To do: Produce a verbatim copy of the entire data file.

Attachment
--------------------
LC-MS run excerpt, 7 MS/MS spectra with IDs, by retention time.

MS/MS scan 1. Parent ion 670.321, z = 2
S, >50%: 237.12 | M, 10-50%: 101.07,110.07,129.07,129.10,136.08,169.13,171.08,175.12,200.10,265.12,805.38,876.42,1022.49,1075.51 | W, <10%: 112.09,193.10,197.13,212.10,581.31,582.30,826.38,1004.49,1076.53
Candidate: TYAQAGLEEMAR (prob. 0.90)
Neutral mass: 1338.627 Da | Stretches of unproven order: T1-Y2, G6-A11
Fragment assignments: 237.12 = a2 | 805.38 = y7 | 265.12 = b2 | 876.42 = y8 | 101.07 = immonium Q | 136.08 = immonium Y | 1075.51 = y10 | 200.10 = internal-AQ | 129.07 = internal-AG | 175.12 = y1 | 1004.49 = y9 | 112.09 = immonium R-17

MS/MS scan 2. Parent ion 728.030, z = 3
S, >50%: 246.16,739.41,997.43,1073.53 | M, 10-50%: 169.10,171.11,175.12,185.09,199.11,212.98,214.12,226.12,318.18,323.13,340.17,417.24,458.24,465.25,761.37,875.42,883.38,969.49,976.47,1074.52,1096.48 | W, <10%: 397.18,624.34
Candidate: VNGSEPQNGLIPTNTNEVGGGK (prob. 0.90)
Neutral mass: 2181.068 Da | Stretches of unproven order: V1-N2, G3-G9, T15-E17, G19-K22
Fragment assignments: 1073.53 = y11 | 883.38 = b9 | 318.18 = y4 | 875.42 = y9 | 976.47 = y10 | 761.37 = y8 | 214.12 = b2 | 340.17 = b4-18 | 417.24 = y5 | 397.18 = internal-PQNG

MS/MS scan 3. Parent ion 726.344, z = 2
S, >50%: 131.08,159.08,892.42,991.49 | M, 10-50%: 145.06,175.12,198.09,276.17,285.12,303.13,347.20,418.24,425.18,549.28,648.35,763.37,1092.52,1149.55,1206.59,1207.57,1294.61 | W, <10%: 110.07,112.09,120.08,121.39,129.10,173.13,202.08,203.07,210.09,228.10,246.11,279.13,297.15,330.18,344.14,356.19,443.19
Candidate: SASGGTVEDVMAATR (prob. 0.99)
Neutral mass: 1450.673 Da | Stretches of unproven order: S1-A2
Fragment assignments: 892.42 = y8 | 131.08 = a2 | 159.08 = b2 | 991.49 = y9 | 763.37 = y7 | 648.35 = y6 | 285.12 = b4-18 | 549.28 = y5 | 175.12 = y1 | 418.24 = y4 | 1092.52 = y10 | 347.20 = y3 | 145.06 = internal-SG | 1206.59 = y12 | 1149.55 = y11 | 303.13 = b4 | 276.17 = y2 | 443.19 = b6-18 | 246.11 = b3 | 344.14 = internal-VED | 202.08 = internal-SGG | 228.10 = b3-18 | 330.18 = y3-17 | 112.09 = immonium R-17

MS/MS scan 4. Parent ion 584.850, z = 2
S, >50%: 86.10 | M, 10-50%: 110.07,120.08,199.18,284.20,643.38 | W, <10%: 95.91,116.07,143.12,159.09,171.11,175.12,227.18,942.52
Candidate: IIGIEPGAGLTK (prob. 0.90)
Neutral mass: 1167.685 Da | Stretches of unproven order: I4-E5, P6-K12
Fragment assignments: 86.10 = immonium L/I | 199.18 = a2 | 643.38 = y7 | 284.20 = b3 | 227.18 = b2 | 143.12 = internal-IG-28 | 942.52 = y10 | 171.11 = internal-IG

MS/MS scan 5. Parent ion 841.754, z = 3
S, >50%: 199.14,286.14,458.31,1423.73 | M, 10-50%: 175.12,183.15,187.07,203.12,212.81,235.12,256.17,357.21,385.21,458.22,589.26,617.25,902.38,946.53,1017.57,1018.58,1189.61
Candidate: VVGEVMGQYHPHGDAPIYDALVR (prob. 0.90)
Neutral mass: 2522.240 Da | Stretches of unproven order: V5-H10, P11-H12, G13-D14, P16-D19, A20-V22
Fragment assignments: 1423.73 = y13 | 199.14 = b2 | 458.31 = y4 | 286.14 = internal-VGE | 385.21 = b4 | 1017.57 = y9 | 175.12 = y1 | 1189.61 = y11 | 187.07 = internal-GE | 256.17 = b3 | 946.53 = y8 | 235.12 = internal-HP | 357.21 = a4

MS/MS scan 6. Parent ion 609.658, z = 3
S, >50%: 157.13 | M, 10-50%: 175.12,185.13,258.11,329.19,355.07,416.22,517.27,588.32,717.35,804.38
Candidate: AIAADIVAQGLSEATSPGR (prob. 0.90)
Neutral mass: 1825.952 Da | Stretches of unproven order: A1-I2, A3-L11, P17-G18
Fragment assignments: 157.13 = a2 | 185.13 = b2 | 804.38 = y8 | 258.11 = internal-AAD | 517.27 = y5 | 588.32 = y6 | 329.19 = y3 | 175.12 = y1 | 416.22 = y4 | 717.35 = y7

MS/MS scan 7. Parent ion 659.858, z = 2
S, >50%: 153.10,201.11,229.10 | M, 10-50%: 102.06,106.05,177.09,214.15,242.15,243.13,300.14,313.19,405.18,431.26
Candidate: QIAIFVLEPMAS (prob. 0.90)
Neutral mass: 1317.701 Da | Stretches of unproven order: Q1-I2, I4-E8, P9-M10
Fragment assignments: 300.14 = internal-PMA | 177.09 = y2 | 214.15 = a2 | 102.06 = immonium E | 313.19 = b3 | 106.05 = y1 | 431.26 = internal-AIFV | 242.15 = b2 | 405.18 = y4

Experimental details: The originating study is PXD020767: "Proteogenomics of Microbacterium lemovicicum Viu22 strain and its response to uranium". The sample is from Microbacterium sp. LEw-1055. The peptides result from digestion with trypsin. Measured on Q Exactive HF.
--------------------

LC-MS run excerpt, 7 MS/MS spectra with IDs, by retention time.

MS/MS scan 1. Parent ion 670.321, z = 2
S, >50%: 237.12 | M, 10-50%: 101.07,110.07,129.07,129.10,136.08,169.13,171.08,175.12,200.10,265.12,805.38,876.42,1022.49,1075.51 | W, <10%: 112.09,193.10,197.13,212.10,581.31,582.30,826.38,1004.49,1076.53
Candidate: TYAQAGLEEMAR (prob. 0.90)
Neutral mass: 1338.627 Da | Stretches of unproven order: T1-Y2, G6-A11
Fragment assignments: 237.12 = a2 | 805.38 = y7 | 265.12 = b2 | 876.42 = y8 | 101.07 = immonium Q | 136.08 = immonium Y | 1075.51 = y10 | 200.10 = internal-AQ | 129.07 = internal-AG | 175.12 = y1 | 1004.49 = y9 | 112.09 = immonium R-17

MS/MS scan 2. Parent ion 728.030, z = 3
S, >50%: 246.16,739.41,997.43,1073.53 | M, 10-50%: 169.10,171.11,175.12,185.09,199.11,212.98,214.12,226.12,318.18,323.13,340.17,417.24,458.24,465.25,761.37,875.42,883.38,969.49,976.47,1074.52,1096.48 | W, <10%: 397.18,624.34
Candidate: VNGSEPQNGLIPTNTNEVGGGK (prob. 0.90)
Neutral mass: 2181.068 Da | Stretches of unproven order: V1-N2, G3-G9, T15-E17, G19-K22
Fragment assignments: 1073.53 = y11 | 883.38 = b9 | 318.18 = y4 | 875.42 = y9 | 976.47 = y10 | 761.37 = y8 | 214.12 = b2 | 340.17 = b4-18 | 417.24 = y5 | 397.18 = internal-PQNG

MS/MS scan 3. Parent ion 726.344, z = 2
S, >50%: 131.08,159.08,892.42,991.49 | M, 10-50%: 145.06,175.12,198.09,276.17,285.12,303.13,347.20,418.24,425.18,549.28,648.35,763.37,1092.52,1149.55,1206.59,1207.57,1294.61 | W, <10%: 110.07,112.09,120.08,121.39,129.10,173.13,202.08,203.07,210.09,228.10,246.11,279.13,297.15,330.18,344.14,356.19,443.19
Candidate: SASGGTVEDVMAATR (prob. 0.99)
Neutral mass: 1450.673 Da | Stretches of unproven order: S1-A2
Fragment assignments: 892.42 = y8 | 131.08 = a2 | 159.08 = b2 | 991.49 = y9 | 763.37 = y7 | 648.35 = y6 | 285.12 = b4-18 | 549.28 = y5 | 175.12 = y1 | 418.24 = y4 | 1092.52 = y10 | 347.20 = y3 | 145.06 = internal-SG | 1206.59 = y12 | 1149.55 = y11 | 303.13 = b4 | 276.17 = y2 | 443.19 = b6-18 | 246.11 = b3 | 344.14 = internal-VED | 202.08 = internal-SGG | 228.10 = b3-18 | 330.18 = y3-17 | 112.09 = immonium R-17

MS/MS scan 4. Parent ion 584.850, z = 2
S, >50%: 86.10 | M, 10-50%: 110.07,120.08,199.18,284.20,643.38 | W, <10%: 95.91,116.07,143.12,159.09,171.11,175.12,227.18,942.52
Candidate: IIGIEPGAGLTK (prob. 0.90)
Neutral mass: 1167.685 Da | Stretches of unproven order: I4-E5, P6-K12
Fragment assignments: 86.10 = immonium L/I | 199.18 = a2 | 643.38 = y7 | 284.20 = b3 | 227.18 = b2 | 143.12 = internal-IG-28 | 942.52 = y10 | 171.11 = internal-IG

MS/MS scan 5. Parent ion 841.754, z = 3
S, >50%: 199.14,286.14,458.31,1423.73 | M, 10-50%: 175.12,183.15,187.07,203.12,212.81,235.12,256.17,357.21,385.21,458.22,589.26,617.25,902.38,946.53,1017.57,1018.58,1189.61
Candidate: VVGEVMGQYHPHGDAPIYDALVR (prob. 0.90)
Neutral mass: 2522.240 Da | Stretches of unproven order: V5-H10, P11-H12, G13-D14, P16-D19, A20-V22
Fragment assignments: 1423.73 = y13 | 199.14 = b2 | 458.31 = y4 | 286.14 = internal-VGE | 385.21 = b4 | 1017.57 = y9 | 175.12 = y1 | 1189.61 = y11 | 187.07 = internal-GE | 256.17 = b3 | 946.53 = y8 | 235.12 = internal-HP | 357.21 = a4

MS/MS scan 6. Parent ion 609.658, z = 3
S, >50%: 157.13 | M, 10-50%: 175.12,185.13,258.11,329.19,355.07,416.22,517.27,588.32,717.35,804.38
Candidate: AIAADIVAQGLSEATSPGR (prob. 0.90)
Neutral mass: 1825.952 Da | Stretches of unproven order: A1-I2, A3-L11, P17-G18
Fragment assignments: 157.13 = a2 | 185.13 = b2 | 804.38 = y8 | 258.11 = internal-AAD | 517.27 = y5 | 588.32 = y6 | 329.19 = y3 | 175.12 = y1 | 416.22 = y4 | 717.35 = y7

MS/MS scan 7. Parent ion 659.858, z = 2
S, >50%: 153.10,201.11,229.10 | M, 10-50%: 102.06,106.05,177.09,214.15,242.15,243.13,300.14,313.19,405.18,431.26
Candidate: QIAIFVLEPMAS (prob. 0.90)
Neutral mass: 1317.701 Da | Stretches of unproven order: Q1-I2, I4-E8, P9-M10
Fragment assignments: 300.14 = internal-PMA | 177.09 = y2 | 214.15 = a2 | 102.06 = immonium E | 313.19 = b3 | 106.05 = y1 | 431.26 = internal-AIFV | 242.15 = b2 | 405.18 = y4

Experimental details: The originating study is PXD020767: "Proteogenomics of Microbacterium lemovicicum Viu22 strain and its response to uranium". The sample is from Microbacterium sp. LEw-1055. The peptides result from digestion with trypsin. Measured on Q Exactive HF.